Reznor, who once went out with Hole singer Love, appears to attack her in the first verse where his lyric says: “My god comes in a wrapper of Cellophane/My god pouts on the cover of the magazine/My god’s a shallow little bitch trying to make the scene”.
The words are believed to refer to photos of Love in US magazine Vanity Fair where she was pictured smoking while pregnant (the cigarette was later airbrushed out) and where, in the accompanying interview, she alluded to heroin use.
Elsewhere in the song, Reznor seems to be pillorying Manson, a former close friend, when he sings: “All our pain/How did we ever get by without you?/You’re so vain/I bet you think this song is about you/Don’t you?” – a lyrical lift from Carly Simon‘s ’70s hit, ‘You’re So Vain’.
A spokesperson at Reznor‘s record label Island said: “He (Reznor) won’t say who it’s about. He says it’s who you want it to be about, but people have certainly been speculating that it’s Courtney and Manson. I couldn’t possibly comment!”
Only last week, Reznor said he had been left “fucked up” by his friendship with Manson and had almost quit the music business following his production stint on the Manson album ‘Antichrist Superstar’.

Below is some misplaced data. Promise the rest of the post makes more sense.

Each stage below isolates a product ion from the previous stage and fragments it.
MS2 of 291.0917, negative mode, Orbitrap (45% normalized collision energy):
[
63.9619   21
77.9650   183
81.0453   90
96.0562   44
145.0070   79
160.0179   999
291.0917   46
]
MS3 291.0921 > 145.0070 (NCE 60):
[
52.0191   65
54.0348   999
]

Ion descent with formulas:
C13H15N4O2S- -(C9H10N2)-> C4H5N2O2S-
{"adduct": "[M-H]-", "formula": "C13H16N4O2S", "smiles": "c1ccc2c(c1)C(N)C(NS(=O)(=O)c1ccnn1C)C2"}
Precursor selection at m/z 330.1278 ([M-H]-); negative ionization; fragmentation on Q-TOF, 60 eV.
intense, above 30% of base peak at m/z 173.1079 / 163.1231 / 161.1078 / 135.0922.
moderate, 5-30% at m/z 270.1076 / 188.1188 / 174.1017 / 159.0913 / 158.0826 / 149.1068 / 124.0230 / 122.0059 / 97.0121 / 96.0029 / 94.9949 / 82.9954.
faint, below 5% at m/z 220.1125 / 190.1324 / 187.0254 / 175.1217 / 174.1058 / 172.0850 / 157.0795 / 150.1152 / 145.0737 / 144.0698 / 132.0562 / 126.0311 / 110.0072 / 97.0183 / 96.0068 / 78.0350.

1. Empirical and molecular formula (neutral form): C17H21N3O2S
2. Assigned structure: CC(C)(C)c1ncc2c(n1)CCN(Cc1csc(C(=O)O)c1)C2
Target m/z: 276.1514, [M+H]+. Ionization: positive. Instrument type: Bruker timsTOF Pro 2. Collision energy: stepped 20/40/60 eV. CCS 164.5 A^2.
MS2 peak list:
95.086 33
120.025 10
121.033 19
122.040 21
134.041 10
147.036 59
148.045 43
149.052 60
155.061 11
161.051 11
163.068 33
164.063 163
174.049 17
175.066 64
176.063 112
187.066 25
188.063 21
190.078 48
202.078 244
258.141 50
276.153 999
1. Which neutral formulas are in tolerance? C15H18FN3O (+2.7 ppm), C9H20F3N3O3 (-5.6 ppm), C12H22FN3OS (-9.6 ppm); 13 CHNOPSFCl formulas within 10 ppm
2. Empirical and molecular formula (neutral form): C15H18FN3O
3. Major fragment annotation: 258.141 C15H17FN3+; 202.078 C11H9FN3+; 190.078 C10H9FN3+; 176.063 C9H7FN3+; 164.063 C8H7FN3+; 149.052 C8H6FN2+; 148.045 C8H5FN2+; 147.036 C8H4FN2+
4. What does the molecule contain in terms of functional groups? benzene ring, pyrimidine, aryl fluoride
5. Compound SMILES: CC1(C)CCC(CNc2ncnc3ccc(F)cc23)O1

Courtney Love also comes in for criticism from lead Foo Fighter Dave Grohl on a track from his new album, ‘There Is Nothing Left To Lose’.
Appearing on Mary-Anne Hobbs’ Radio 1 show last week, Grohl said that lyrics in the song ‘Stacked Actors’ did refer to Courtney.
The song features the lyric: “God bless what a sensitive mess/Yeah but things aren’t always as they seem/See through you but what can you do when you’re dressed like an ageing drag queen”.
Meanwhile, NIN, who saw their album ‘The Fragile’ go into the Top Ten after its release last week – and to number one in the U~S Album Charts – play London Brixton Academy on November 29 and December 1.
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